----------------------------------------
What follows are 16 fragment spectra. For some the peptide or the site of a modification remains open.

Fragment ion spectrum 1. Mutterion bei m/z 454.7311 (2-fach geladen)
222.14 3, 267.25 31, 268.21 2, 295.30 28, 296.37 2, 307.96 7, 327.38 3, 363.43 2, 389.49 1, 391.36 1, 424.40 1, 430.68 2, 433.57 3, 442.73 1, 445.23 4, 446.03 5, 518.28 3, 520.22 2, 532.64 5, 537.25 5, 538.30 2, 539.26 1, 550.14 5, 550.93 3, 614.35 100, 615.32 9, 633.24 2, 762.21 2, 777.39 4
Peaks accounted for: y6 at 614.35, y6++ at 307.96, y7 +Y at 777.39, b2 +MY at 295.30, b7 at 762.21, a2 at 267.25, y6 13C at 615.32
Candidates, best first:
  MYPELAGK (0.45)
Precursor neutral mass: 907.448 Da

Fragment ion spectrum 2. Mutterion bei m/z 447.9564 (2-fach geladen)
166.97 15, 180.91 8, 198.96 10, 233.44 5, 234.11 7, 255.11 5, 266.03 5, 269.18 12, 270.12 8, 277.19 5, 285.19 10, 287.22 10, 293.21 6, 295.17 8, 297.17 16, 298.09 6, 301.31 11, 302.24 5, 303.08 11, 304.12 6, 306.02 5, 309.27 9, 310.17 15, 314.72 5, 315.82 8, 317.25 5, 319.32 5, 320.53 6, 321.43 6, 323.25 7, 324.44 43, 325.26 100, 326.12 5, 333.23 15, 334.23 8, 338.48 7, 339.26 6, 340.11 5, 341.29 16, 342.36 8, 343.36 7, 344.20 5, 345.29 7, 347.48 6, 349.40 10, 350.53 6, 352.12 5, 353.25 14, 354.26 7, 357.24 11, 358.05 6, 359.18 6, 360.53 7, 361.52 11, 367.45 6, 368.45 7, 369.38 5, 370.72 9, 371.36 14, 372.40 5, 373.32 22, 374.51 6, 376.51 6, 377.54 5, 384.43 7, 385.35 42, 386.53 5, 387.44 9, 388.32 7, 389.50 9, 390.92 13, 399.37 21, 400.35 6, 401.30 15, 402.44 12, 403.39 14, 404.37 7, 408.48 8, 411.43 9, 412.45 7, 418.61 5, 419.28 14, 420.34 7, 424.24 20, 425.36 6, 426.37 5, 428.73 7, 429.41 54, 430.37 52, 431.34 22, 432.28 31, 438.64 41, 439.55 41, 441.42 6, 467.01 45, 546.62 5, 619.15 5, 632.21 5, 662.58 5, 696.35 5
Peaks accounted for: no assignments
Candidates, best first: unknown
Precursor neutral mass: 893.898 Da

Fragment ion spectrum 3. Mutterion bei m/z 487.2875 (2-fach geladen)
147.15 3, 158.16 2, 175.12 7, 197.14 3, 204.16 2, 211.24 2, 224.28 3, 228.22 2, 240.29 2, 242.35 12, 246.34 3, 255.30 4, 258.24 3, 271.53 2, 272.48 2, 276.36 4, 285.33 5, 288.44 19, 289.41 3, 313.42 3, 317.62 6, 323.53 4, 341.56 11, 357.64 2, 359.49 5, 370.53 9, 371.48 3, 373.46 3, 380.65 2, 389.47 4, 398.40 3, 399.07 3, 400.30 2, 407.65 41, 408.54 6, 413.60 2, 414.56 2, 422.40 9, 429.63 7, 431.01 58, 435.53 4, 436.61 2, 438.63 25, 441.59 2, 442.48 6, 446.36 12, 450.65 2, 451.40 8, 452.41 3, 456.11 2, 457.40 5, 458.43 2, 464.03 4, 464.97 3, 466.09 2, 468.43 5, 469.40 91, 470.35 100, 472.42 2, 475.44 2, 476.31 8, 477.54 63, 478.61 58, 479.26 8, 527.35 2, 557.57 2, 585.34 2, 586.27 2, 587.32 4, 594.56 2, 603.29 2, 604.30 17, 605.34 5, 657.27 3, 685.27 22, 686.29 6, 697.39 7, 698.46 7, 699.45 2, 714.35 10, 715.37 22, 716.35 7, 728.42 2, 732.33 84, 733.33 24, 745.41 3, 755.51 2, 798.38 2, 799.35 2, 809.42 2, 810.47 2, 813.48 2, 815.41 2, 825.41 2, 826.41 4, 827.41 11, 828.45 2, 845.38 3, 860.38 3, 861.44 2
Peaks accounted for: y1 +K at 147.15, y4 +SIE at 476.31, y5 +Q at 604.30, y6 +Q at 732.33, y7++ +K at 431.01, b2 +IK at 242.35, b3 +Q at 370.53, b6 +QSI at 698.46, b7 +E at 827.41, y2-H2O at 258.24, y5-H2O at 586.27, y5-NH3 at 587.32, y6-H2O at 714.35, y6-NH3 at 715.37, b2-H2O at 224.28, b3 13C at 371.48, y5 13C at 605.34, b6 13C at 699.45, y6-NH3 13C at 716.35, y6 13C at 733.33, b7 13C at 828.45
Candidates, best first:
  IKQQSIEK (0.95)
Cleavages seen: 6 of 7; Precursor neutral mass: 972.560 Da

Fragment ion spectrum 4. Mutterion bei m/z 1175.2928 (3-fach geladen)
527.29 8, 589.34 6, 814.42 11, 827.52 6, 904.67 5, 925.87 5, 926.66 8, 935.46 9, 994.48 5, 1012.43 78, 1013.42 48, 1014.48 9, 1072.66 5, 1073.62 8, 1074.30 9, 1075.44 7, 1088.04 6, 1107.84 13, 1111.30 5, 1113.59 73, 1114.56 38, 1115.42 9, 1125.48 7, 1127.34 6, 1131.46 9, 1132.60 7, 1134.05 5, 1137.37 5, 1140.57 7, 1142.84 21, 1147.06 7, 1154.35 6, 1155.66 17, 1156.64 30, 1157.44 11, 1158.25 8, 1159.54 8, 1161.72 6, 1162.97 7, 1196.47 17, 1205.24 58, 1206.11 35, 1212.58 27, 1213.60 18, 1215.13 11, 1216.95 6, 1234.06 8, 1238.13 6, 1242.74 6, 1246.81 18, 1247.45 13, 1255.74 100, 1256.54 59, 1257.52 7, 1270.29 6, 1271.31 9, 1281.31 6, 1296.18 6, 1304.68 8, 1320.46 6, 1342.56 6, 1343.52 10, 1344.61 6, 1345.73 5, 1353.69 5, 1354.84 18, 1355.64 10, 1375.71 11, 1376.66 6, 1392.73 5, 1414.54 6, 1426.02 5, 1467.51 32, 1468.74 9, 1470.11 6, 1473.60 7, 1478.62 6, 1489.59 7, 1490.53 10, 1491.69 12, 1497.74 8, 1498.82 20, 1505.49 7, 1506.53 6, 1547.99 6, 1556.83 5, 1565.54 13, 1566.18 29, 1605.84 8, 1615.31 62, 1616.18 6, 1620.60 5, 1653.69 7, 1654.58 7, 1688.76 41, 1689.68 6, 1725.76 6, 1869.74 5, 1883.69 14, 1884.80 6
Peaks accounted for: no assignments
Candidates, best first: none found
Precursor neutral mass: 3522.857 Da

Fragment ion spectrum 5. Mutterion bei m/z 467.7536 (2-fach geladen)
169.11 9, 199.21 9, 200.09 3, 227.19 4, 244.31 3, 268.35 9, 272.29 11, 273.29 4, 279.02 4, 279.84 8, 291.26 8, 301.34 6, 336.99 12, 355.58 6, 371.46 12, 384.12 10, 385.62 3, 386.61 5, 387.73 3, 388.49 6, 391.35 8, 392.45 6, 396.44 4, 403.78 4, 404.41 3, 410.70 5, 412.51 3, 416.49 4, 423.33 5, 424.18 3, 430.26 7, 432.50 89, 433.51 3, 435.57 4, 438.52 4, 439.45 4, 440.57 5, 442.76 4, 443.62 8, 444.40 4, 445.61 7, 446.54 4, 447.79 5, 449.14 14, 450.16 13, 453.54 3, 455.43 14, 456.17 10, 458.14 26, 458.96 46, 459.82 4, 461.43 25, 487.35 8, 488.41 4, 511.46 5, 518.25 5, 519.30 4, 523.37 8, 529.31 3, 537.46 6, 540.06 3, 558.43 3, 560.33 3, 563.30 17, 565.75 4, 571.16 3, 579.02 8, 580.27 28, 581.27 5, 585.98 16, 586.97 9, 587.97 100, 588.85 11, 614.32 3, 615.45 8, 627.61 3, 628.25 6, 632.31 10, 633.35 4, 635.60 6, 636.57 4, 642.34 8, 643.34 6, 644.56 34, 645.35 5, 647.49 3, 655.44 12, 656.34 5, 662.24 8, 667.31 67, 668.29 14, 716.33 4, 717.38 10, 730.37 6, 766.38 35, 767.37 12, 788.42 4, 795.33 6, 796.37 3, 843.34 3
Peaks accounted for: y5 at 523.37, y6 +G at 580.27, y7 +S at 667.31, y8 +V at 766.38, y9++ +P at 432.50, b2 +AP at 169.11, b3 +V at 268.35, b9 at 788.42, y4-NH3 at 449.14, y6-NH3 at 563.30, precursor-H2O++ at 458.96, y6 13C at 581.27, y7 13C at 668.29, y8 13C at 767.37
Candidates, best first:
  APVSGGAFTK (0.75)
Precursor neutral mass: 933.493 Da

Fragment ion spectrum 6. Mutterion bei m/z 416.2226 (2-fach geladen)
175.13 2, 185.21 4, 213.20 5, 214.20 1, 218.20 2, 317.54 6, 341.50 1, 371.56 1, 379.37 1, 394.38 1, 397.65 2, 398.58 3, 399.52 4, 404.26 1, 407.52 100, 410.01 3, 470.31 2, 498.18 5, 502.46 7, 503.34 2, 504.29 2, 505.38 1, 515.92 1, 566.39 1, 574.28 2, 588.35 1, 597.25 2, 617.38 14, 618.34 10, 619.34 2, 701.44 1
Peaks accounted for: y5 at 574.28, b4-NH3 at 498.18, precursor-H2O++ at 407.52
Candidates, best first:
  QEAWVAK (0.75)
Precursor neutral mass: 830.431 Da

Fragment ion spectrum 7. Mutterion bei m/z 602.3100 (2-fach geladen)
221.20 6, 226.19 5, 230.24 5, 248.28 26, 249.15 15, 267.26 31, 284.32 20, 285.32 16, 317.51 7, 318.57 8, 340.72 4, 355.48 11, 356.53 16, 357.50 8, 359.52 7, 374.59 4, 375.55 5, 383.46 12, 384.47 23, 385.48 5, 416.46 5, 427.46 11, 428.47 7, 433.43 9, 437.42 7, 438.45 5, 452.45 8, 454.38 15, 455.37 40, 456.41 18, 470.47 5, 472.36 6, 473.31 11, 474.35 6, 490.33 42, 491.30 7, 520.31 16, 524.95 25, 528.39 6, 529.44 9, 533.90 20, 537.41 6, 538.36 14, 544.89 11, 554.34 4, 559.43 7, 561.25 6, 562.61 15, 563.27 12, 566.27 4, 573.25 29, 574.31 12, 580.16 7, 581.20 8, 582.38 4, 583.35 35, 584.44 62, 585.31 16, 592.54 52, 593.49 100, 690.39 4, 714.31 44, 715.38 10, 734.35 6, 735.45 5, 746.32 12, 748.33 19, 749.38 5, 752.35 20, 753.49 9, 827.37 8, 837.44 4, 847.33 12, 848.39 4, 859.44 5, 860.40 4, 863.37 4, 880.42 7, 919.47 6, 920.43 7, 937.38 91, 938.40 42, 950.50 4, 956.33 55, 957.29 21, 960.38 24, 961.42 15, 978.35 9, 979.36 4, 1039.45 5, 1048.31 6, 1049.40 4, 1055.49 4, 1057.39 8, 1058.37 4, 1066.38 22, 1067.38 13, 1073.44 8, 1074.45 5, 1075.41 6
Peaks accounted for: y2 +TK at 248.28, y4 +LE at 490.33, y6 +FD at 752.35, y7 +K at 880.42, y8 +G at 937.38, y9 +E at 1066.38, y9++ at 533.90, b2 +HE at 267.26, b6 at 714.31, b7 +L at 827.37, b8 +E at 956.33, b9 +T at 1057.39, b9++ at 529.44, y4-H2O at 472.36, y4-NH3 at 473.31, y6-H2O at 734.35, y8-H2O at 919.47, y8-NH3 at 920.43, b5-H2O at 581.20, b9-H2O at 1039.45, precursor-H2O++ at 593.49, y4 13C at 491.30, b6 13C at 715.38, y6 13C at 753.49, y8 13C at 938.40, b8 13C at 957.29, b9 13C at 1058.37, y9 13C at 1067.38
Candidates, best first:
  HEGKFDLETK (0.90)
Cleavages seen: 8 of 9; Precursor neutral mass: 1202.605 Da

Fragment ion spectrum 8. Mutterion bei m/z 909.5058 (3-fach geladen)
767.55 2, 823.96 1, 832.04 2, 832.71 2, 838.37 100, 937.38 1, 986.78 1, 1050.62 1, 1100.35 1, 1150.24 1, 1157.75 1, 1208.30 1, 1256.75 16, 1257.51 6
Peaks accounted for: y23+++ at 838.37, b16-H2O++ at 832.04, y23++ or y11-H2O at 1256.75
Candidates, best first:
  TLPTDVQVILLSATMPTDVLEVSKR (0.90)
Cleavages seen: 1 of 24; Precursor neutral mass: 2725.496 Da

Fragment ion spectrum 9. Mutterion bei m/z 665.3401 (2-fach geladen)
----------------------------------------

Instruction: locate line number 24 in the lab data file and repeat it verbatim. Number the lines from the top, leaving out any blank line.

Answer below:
Fragment ion spectrum 5. Mutterion bei m/z 467.7536 (2-fach geladen)